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US Dollar Rally Has "Further to Run" but it Won't Last for Long say ING

-US Dollar rally is just a "short squeeze" say ING. 

-Rally has "further to run" but will fizzle out soon enough. 

-GBP/USD and EUR/USD will be tested Thursday and Friday.

© RCP, Adobe Stock

The US Dollar rose across the board Wednesday for a third consecutive session as Amrerican bond yields reached another post-crisis high although, according to some strategists, the writing is already on the wall for the Dollar rally.

US 10 year bond yields rose above the 3% threshold Tuesday for the first time since before the financial crisis and pushed  higher still on Wednesday. 

This has delivered a powerful shot of adrenaline into the arm of the Dollar by boosting the relative attractivness of US government bond yields over those of their international counterparts. Investors have to dump other currencies and buy the greenback in order to exploit this.

"With USD rates very firm and our call for a slightly above consensus US 1Q18 GDP figure on Friday, this dollar short squeeze could have a little further to run," says Chris Turner, head of FX strategy at ING Group

Above: 10 Year US Government Bond Yield.

The bond market move is seen as being driven by markets fretting over an increase in the supply of US bonds, thanks to President Donald Trump's budget-busting tax reforms and other fiscal stimuli, and traders betting the Federal Reserve will step up the pace of its interes rate rises later this year.

Higher oil prices and tax cuts have, after all, augered fears of higher inflation, which already sits above the Fed's 2% target in the US. Much like all central banks, the Federal Reserve's default response to inflation is to raise interest rates.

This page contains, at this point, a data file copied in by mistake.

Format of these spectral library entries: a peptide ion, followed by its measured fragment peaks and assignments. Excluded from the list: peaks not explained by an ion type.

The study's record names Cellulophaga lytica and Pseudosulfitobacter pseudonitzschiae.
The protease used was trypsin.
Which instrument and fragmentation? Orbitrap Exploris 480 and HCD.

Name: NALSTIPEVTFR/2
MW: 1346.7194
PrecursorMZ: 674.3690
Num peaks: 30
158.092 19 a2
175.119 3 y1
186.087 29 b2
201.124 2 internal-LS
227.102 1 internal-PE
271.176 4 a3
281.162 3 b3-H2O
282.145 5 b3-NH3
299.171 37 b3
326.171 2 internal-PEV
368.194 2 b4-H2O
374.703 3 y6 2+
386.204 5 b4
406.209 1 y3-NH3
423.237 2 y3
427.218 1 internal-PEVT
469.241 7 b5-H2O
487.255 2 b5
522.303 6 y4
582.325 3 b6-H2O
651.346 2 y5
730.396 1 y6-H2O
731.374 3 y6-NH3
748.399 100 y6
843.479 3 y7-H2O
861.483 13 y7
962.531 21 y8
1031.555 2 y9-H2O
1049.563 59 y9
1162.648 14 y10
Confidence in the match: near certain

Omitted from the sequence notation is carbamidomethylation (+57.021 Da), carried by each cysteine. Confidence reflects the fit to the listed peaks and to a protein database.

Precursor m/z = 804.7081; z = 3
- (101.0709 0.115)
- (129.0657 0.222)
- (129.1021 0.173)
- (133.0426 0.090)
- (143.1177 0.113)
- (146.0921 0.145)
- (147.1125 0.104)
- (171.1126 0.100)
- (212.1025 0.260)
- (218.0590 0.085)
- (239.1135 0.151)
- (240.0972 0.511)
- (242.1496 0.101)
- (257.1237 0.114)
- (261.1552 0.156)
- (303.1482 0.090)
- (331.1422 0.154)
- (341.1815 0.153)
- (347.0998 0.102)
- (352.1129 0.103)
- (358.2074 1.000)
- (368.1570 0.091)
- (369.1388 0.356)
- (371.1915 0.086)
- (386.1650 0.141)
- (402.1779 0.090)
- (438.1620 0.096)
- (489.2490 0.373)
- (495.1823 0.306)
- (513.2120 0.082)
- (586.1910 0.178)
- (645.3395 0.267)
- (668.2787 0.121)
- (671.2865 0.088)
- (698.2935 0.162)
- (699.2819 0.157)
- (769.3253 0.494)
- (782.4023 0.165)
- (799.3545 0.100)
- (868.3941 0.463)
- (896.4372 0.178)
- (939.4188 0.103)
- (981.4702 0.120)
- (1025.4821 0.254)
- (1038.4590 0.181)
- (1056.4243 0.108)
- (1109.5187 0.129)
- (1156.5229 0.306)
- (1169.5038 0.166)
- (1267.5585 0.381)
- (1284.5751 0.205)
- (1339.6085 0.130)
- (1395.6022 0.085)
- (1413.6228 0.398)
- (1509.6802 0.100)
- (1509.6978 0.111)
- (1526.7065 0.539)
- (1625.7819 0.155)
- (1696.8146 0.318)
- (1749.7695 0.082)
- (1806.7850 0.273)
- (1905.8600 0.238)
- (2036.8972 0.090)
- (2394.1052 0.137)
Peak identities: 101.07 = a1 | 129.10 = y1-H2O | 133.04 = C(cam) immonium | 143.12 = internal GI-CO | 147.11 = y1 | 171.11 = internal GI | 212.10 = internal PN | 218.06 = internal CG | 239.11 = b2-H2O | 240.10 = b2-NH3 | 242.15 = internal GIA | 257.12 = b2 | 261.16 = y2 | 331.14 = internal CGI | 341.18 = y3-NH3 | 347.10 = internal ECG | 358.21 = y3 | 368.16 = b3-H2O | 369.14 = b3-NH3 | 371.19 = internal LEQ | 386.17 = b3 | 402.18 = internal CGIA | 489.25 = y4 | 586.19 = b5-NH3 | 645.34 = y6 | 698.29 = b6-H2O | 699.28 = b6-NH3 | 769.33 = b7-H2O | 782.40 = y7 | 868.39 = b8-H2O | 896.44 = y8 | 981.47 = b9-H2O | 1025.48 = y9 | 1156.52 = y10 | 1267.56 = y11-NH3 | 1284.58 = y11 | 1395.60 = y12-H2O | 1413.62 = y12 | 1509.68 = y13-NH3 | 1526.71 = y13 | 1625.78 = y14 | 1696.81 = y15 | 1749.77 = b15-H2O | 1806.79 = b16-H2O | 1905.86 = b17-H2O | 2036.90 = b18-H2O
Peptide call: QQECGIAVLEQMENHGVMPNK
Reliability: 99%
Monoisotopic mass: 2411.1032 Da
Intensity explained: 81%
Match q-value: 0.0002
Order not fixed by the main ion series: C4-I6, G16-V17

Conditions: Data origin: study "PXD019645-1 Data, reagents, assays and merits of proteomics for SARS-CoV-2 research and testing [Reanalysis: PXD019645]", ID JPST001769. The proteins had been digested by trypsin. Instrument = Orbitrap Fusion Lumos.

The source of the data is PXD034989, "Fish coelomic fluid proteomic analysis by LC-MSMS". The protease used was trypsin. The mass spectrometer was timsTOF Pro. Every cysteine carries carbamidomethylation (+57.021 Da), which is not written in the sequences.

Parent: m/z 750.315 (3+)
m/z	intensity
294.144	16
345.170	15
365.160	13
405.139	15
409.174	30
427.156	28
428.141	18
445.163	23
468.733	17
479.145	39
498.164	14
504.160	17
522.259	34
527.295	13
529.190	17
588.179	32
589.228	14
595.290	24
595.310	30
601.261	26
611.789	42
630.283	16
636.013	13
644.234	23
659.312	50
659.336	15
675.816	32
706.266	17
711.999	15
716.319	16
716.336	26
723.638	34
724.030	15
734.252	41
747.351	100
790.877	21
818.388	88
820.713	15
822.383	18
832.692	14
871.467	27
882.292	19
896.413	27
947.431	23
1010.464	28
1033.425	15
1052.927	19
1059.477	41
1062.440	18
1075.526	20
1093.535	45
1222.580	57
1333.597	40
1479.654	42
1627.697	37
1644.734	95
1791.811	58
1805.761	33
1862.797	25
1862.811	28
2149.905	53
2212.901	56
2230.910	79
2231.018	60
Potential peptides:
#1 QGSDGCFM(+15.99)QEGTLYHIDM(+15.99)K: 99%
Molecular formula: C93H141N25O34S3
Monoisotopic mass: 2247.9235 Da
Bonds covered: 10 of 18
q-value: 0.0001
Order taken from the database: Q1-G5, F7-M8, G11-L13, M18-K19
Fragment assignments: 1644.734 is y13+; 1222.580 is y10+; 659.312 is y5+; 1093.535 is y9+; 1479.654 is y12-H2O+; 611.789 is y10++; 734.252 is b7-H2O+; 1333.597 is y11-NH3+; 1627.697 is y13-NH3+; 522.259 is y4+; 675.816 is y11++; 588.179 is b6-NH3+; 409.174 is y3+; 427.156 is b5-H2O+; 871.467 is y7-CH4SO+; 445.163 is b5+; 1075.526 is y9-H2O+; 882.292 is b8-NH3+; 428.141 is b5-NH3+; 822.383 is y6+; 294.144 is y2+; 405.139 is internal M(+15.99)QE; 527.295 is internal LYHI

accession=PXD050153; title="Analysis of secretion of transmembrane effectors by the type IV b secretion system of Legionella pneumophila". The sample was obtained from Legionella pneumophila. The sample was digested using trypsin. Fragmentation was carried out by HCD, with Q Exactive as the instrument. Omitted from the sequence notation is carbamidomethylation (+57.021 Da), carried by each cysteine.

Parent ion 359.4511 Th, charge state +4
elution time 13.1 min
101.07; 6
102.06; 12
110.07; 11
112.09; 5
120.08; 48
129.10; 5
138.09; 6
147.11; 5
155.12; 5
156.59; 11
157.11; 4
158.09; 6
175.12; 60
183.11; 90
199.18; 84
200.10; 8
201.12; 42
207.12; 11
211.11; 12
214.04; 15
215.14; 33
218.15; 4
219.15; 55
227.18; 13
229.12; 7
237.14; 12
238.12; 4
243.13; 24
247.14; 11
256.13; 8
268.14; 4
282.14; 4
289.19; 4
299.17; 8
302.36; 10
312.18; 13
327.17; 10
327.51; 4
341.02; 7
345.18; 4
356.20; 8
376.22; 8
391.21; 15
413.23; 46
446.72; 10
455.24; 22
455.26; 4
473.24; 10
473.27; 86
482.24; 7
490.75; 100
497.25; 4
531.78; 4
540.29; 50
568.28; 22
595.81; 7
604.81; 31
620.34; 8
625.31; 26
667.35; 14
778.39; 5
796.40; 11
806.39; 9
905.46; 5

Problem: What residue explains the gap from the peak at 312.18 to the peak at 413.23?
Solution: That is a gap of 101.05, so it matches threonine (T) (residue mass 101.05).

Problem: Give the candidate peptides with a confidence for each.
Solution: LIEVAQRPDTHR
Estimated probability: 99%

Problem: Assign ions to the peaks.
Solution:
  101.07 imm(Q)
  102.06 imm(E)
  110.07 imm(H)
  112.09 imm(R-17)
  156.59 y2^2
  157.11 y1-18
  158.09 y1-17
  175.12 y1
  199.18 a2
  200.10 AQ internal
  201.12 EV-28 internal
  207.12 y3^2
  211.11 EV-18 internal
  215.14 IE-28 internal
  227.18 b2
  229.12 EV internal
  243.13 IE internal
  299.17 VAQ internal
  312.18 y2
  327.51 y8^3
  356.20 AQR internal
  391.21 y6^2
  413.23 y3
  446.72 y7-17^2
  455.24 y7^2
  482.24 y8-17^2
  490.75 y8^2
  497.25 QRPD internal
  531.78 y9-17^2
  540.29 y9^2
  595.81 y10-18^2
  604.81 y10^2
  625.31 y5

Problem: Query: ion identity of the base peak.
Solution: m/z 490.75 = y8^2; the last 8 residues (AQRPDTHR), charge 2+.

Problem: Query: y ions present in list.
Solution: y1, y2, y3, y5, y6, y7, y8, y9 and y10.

"We doubt USD/JPY pushes above the 109.50/110.00 area," adds Turner. "Dollar Index looks biased to 91.70 over the short term, with 90.30/50 now proving support."

Above: Pound-to-Dollar rate shown at daily intervals.

The US Dollar index has risen by around 2% in the last week alone, which has helped it to whittle what was once a -5% loss for 2018 down to just -1.26%. The Pound-to-Dollar rate has also dropped nearly 2% to trade at a one month low of 1.3924 while the Euro-to-Dollar rate has dropped a near-equal measure to trade as low as 1.2166.

Above: EUR/USD rate shown at daily intervals.

Despite the US unit's swift advance during the first half of the week Turner and his colleagues at ING say it is not likely to last for very long. 

"Taking a closer look at FX positioning data shows that this has all the hallmarks of being just another short USD squeeze - which have historically proven to be fairly short-lived," writes Viraj Patel, an FX strategist at ING Group, in a recent note. 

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Short Squeeze or Something More?

Previously, traders had spent much of 2018 building large bullish bets on the Pound-to-Dollar and Euro-to-Dollar exchange rates, as well as large bearish bets against the US Dollar in general, in anticipation Sterling and the Euro would advance further in the months ahead and the Dollar would remain submerged in a sea of red.

"There is a clear link between positioning and year-to-date performance (yes it's not rocket science!)," says Patel. "Those currencies that have had the largest bullish positioning adjustments in 2018 have also been the clear outperformers this year. Equally, the currencies with the biggest net long positions as of mid-April have also been the ones that have sold-off the most against the USD over the past week."